How to find what's causing your seasonal allergies

If you’ve ever experienced allergy symptoms such as sneezing, nasal congestion, itchy, red and teary eyes or sinus headaches, you’ve probably wondered “what the heck am I allergic to?” Allergies can be a complex health issue with many allergy seasons overlapping. Most people know that during the Spring, pollen from weeds, grasses and trees is in overdrive and causes hay fever. Unfortunately, springtime isn’t the only allergy season for most people. If you’ve lived in Texas, you or loved ones have probably experienced allergies during the winter months as well.

What causes allergies?

Pollen
According to the Asthma and Allergy Foundation of America, each plant has a particular time of year when they “release tiny pollen grains to fertilize other plants of the same species.” When we’re exposed to pollen, our bodies absorb it through our eyes, nose and lungs and create a histamine reaction causing allergy symptoms. Thankfully, most flowering plants that use insects to spread their pollen do not cause allergy symptoms!

Which plants cause allergies?
Central Texas is one of the allergy hot spots in the United States. There are a multitude of trees, grasses and weeds, as well as dust and mold, that can lead to pollen allergies. We’re unlucky enough to have peak seasons of allergens throughout the year. So what’s active when? We’ve made a handy chart to help you track when the active and peak seasons of each allergen appear.

Texas Seasonal Allergens

Here are a few tools to help narrow down what’s causing your seasonal allergies.

Local News & Pollen.com
Local news pollen counts and Pollen.com can give you an idea of what’s in the air for the day and how high the counts are. This is a simple way to get an idea of which pollen is active and track your symptoms when certain allergens are high versus low.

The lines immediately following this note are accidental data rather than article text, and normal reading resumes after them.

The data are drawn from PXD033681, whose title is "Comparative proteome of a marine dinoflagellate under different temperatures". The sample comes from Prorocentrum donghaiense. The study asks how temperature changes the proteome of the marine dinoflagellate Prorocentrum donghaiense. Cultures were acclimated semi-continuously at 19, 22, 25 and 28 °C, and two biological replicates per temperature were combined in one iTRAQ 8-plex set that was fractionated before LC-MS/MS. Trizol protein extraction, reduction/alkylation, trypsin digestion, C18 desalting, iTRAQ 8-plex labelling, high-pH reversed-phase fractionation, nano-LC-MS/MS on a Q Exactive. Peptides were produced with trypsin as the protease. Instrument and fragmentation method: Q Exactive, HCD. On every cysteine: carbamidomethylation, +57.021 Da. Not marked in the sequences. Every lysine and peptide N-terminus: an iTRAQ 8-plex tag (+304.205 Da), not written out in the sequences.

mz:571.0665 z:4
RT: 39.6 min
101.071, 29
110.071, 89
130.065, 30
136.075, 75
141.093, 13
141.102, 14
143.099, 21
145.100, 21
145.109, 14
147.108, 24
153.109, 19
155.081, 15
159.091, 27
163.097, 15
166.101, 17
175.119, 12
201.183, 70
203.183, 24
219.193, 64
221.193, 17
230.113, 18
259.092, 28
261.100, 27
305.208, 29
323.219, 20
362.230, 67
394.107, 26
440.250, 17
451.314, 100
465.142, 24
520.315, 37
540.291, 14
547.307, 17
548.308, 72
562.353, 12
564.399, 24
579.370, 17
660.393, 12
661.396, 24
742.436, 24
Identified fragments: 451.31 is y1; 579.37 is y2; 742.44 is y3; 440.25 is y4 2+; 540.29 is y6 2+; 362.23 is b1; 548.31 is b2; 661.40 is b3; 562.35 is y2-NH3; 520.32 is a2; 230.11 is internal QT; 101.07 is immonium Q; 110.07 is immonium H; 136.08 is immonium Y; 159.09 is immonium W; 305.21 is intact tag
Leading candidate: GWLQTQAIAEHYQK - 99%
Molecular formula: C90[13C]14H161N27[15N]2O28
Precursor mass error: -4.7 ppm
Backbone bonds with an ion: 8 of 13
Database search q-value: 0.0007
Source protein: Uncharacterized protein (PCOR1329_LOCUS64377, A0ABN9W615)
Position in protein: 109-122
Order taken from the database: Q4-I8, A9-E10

AAAAI
The American Academy of Allergy, Asthma & Immunology offers a map with pollen counter stations throughout the US. Using their free sign-up, you can receive daily emails with pollen counts or check their website for the stations nearest you. Each counter station may offer different findings depending on their location and frequency of checking the counts. By visiting each station’s dashboard, you’re able to narrow down exactly which species of tree, weed, grass and mold are in the air. 

Pollen Wise
The Pollen Wise app
offers Allergen Indexes on Dust, Grass, Mold, Trees, and Weeds/Shrubs that includes a forecast for the day so you know when to avoid going outside. It also offers an Allergy Journal so you can track your symptoms to see which allergens are high when your symptoms are acting up. In addition, they have solutions from allergy experts to help you control your symptoms. 

By taking a few minutes each day to see which allergens are high, you can become more familiar with which pollen your body is more sensitive to. Add checking the pollen counts to your daily routine, such as while drinking coffee or before getting dressed, to make it easier to remember. 

Natural Allergy Relief

Integrative Healing Institute allergy products

If you’re looking for natural allergy relief, we designed our products with the different Texas pollen seasons in mind. Cedar X® and Cedar X Formula work best for mountain cedar/juniper between November and February. Seasonal Allergy Formula works best for Oak, Pecan, Hackberry, Grasses, Mesquite, Ragweed, Pigweed and Dust mites between February and November. Mold Relief and Mold Relief Formula work best for mold allergies year-round. It's safe to use our homeopathic products together when multiple allergens are present. If using both Cedar X® and Mold Relief topical oil blends, we recommend waiting an hour between applying each product.

The statements made on this website have not been evaluated by the Food & Drug Administration. Our products are not intended to diagnose, cure or prevent any disease. If a condition persists, please contact your physician or health care provider. The information provided by this website or this company is not a substitute for a face-to-face consultation with a health care provider, and should be construed as individual medical advice.

Allergies